Many folks, including myself, use privacy tools to protect our anonymyity online. For me, I like to use a VPN service, while others use Tor or I2P.

Now, we've recently written about how the FBI has troubles breaking encryption, but apparently the NSA has had some success. Back in 2013, we reported that the NSA hadn't broken Tor yet... That may have changed. In fact, not only may have broken Tor, it looks like they've had success breaking I2P and private VPN's as well!

Via Bitcoin News:
A photograph posted on imageboard 4chan appears to show a leaked 21 August 2017 memorandum from the US Army Cyber Protection Brigade. The document alludes to the US Army teaming with the National Security Administration (NSA) in ongoing successful investigations against “Tor, I2P, and VPN,” with a request for additional funding for further projects against cryptocurrencies. 
“The success we have had with Tor, I2P, and VPN,” begins a reportedly leaked picture of a memorandum on imageboard 4chan, complete with Department of Defense letterhead, appearing to be from the United States Army’s Cyber Protection Brigade “cannot be replicated with those currencies that do not rely on nodes. There is a growing trend in the employment of Stealth address and ring signatures that will require additional R&D.”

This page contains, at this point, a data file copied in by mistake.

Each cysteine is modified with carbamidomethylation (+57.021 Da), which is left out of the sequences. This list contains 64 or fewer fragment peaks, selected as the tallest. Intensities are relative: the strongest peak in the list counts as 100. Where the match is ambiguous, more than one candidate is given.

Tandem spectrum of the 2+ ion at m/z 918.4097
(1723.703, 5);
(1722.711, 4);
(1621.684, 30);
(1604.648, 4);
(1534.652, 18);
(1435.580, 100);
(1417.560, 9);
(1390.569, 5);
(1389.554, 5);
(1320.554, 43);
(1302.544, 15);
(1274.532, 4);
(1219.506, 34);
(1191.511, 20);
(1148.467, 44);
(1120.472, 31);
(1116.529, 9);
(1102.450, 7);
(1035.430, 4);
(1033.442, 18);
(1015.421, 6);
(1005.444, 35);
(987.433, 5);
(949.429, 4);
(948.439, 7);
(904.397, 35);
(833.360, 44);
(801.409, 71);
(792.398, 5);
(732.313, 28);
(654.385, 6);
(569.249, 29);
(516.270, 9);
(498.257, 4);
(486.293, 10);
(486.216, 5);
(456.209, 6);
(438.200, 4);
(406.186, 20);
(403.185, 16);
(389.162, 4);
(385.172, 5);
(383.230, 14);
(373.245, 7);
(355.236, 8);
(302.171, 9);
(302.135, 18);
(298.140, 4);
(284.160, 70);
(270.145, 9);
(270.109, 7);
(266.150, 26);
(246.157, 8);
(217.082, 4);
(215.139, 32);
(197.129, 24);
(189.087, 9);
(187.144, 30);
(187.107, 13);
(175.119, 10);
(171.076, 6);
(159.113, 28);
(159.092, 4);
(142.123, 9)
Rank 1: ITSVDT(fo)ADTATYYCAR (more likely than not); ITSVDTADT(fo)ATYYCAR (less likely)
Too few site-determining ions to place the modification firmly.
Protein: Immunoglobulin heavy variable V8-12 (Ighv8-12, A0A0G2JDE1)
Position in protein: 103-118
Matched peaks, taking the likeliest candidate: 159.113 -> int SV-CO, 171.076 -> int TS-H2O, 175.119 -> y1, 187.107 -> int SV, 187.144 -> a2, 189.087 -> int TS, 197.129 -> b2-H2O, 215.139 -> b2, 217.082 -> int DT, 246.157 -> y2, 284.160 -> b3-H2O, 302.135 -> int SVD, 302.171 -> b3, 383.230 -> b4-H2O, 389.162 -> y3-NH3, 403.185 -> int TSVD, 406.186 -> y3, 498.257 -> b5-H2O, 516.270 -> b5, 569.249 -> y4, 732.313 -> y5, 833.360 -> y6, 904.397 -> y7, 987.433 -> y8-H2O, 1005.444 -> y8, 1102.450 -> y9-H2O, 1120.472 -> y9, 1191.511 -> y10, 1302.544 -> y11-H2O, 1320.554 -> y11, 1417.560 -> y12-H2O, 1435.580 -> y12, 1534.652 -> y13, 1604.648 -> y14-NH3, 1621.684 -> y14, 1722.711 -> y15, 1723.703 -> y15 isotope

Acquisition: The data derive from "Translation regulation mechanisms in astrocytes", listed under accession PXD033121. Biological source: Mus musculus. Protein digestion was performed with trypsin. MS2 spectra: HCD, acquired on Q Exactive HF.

It has been long assumed government military and law enforcement infiltrated and compromised aspects of The Onion Router (Tor), Invisible Internet Project (I2P), Virtual Private Networks (VPNs), and other ways of masking online activity, but confirmations were hard to come by.
As you can see above, they apparently have been able to crack privacy services, and they are now actively trying to crack privacy cryptocurrencies like Monero as well. Here is a screenshot of the memo:

The authenticity of the note has not been confirmed or necessarily denied at this point. If it is true, one thing this memo does not discuss is how exactly the NSA has had success breaking Tor, I2P and VPN. Have they actually been able to break the cryptography, or somehow circumvent it using some other exploits? I mean, in 2013 Tor learned that the NSA was using an exploit in Firefox to snoop on Tor traffic, but they hadn't actually broken the encryption.

Has that changed? The answer to this question may never be truly known.